Jackson's sheer will is illustrated in his battle with Nicholas Biddle of the Bank of the United States during which he famously told Martin Van Buren:
The Bank, Mr. Van Buren, is trying to destroy me; but I will destroy it.
He did indeed destroy it by vetoing the bill for its recharter and later by withdrawing all federal funds from the bank and depositing them in state banks, which came to be known as "pet banks."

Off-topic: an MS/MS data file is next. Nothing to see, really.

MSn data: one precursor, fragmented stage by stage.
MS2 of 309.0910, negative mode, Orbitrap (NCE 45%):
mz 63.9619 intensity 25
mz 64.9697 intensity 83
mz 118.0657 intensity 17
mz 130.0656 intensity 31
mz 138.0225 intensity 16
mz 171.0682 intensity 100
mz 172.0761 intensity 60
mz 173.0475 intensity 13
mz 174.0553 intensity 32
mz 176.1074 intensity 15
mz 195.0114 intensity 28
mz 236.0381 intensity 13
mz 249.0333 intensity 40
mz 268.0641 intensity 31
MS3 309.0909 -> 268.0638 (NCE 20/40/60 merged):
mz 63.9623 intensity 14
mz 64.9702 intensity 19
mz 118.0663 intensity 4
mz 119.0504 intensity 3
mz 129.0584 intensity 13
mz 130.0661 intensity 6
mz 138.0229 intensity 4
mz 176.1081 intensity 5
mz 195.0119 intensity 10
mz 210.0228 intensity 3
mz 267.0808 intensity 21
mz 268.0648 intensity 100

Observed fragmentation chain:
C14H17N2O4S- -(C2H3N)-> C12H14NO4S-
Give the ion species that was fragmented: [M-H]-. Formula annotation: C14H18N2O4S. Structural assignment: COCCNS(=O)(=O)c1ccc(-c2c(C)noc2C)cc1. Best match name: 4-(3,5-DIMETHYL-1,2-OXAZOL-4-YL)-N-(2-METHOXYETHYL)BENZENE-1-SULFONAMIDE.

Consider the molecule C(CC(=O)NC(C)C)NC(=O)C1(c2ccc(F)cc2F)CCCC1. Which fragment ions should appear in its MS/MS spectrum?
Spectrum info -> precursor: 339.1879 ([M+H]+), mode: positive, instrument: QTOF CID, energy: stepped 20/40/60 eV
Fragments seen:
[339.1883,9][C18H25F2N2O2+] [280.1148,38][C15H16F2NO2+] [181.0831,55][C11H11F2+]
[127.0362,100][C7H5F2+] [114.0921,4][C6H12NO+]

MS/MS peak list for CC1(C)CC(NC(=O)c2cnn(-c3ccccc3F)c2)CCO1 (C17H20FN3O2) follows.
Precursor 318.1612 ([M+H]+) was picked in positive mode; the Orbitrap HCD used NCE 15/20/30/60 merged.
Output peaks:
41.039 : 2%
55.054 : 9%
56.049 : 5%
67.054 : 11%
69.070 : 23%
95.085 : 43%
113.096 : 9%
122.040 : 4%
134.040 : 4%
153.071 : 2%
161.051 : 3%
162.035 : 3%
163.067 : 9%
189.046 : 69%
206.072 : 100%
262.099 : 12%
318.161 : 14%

His sheer will is also illustrated by his dealing with the Cherokee Indian issue. The Cherokee had done all possible to assimilate into American culture. They had begun wearing western clothing; and even operated plantations with slave labor. They received support from the Supreme Court in the decision of Cherokee Nation vs. Georgia; and again in Worcester vs. Georgia. In both instances, Chief Justice John Marshall ruled against Jackson's plan to expatriate the Indians. He is quoted as having said, "Marshall has made his decision; now let him enforce it." Whether or not he made the comment, Jackson did not enforce the Court's decision, and personally ordered the forced migration of the Cherokee to Oklahoma.